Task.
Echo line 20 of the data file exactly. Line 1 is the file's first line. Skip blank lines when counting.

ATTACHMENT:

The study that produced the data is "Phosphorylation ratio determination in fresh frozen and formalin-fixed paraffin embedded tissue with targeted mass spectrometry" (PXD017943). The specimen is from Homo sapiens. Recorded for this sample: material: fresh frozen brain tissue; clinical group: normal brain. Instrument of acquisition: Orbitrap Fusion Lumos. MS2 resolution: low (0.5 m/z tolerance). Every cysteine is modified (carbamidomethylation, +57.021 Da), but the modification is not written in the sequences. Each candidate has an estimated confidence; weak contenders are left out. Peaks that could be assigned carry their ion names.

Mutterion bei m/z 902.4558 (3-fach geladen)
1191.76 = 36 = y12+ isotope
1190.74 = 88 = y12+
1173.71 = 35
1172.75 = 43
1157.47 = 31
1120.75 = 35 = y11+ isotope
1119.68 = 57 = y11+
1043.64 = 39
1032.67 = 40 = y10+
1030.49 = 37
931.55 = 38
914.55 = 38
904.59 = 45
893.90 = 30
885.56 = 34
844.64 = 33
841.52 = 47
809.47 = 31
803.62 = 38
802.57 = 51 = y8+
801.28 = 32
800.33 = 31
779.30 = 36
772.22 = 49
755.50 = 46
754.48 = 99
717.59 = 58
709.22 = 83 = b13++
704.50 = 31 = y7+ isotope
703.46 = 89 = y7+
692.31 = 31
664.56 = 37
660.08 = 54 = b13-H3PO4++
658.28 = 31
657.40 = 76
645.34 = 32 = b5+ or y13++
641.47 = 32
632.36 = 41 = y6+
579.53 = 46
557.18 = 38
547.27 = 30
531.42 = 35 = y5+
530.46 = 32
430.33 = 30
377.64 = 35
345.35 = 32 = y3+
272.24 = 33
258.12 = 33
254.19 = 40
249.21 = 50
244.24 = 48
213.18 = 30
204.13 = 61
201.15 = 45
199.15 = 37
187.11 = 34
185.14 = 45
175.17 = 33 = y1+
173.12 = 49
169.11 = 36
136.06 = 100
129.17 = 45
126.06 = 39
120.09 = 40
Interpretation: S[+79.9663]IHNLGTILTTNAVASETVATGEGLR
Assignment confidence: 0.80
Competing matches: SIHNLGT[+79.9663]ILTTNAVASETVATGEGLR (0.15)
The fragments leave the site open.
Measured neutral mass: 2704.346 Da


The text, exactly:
809.47 = 31